It’s been a problematic program because of serious due process issues. In March 2020, MPP hearings were suspended indefinitely because of the COVID-19 pandemic. 

In his first day in office, Biden said no more people will be added on MPP. But that did not change anything for the migrants who have spent over a year in border towns whose right to asylum has been delayed and denied.  

Lidsay said the humanitarian toll at the border has been too big. She’s waited for 14 months after a long and difficult migration journey. She’s followed the laws of the U.S., and is asking for trust.

“We are asking for trust, for trust to be placed in us. Most of us are people of good, we are here with an objective which is to have our freedom, our freedom of expression as well. We are here for a good future, for a better future for our families,” Lidsay said. “Those of us who are on MPP or the list are patiently waiting. We have respect for the law. We are people of good and want to enter this country to be good citizens. We want our wait to be valued.”

KBI migrants press conference
Saulo from Honduras (left), Esmeralda from Mexico (center) and Lidsay from Cuba (right) speak during a press conference organized by the Kino Border Initiative on Feb. 2, 2020. They are all migrants  who have waited for more than a year to seek protections at the U.S. border, but continue to be denied under asylum processing changes and public health authority implemented under President Donald Trump and continued under President Joe Biden. Youtube: Ignatian Solidarity Network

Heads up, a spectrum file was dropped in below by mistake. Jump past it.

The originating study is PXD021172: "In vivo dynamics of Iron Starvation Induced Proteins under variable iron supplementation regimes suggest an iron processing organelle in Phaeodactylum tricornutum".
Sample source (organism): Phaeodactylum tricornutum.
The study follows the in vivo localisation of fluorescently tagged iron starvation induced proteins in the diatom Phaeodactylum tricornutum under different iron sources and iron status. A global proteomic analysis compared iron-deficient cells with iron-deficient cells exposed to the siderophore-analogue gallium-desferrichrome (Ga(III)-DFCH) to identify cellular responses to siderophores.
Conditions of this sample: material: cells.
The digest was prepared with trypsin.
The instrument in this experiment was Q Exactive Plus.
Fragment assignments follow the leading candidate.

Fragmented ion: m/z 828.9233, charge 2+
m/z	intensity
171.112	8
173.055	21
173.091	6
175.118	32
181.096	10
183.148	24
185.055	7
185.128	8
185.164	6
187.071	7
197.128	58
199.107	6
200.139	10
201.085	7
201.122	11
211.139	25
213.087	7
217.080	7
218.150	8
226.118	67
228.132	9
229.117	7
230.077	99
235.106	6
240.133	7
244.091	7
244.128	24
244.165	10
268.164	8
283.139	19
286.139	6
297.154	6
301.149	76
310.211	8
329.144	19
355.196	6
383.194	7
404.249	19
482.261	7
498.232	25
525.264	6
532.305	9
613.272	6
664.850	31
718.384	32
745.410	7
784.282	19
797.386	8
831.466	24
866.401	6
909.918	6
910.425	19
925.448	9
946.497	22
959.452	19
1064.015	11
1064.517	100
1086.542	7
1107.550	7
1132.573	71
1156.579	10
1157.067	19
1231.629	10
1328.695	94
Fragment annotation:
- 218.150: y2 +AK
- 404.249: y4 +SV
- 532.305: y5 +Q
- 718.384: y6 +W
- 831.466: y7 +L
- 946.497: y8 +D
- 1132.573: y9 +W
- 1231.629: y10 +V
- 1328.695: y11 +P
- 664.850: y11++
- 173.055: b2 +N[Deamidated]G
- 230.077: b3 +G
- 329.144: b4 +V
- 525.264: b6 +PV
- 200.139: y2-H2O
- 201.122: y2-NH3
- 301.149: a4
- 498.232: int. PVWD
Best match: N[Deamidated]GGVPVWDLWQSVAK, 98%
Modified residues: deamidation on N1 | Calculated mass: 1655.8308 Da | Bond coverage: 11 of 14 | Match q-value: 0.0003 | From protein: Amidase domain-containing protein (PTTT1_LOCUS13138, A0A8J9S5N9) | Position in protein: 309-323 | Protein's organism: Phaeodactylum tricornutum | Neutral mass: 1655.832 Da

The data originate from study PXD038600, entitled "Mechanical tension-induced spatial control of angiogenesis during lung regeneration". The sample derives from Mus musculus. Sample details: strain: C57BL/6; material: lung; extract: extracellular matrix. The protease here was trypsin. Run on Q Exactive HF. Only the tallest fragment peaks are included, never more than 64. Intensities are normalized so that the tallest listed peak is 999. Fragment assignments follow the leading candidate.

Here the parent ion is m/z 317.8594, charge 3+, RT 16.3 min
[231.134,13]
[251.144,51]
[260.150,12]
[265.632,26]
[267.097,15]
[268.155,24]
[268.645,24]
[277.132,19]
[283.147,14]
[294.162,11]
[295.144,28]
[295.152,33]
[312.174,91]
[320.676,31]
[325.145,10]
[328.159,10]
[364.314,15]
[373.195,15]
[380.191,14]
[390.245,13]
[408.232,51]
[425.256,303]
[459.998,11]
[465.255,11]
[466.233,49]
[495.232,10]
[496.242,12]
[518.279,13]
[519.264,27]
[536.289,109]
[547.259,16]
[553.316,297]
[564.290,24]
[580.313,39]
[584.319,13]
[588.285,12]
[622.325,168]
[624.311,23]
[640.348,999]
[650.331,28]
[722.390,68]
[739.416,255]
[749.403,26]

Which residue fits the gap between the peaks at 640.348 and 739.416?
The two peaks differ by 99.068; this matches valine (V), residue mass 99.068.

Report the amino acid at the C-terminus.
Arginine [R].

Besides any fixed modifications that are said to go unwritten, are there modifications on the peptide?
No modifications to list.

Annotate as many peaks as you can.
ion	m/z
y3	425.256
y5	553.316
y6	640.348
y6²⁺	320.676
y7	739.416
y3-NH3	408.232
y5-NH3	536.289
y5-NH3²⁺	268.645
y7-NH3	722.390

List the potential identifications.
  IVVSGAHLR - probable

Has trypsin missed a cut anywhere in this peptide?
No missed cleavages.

The day before Lidsay spoke from Nogales, Biden signed one executive order on “Creating a Comprehensive Regional Framework to Address the Causes of Migration, to Manage Migration Throughout North and Central America, and to Provide Safe and Orderly Processing of Asylum Seekers at the United States Border.”

Among other things, Biden ordered the secretary of the Department Homeland Security and the director of the Centers for Disease Control and Prevention to “promptly begin consultation and planning with international and non-governmental organizations to develop policies and procedures for the safe and orderly processing of asylum claims at United States land borders, consistent with public health and safety and capacity constraints.”

In his speech prior to signing this and other two executive orders, one which created a task force charged with reuniting migrant families separated under a 2018 enforcement policy, Biden said these changes align with “who we are as a country.”

“The last president of the United States issued executive orders I felt were very counterproductive to our security, counterproductive to who we are as a country, particularly in the area of immigration,” he said. “This is about how America is safer, stronger, more prosperous when we have a fair, orderly, and humane, and legal immigration system.” 

Continued denial of asylum at border seen as a promise unfulfilled 

Last year, the Kino Border Initiative served more than 500 asylum-seekers who were in the MPP program, said Sara Ritchie, spokeswoman for the organization. Many asylum-seekers, she said, have left Nogales and abandoned their cases. 

“Since March 2020, so many asylum seekers have left or abandoned their cases because they couldn’t sustain living on the border that long,” Ritchie said.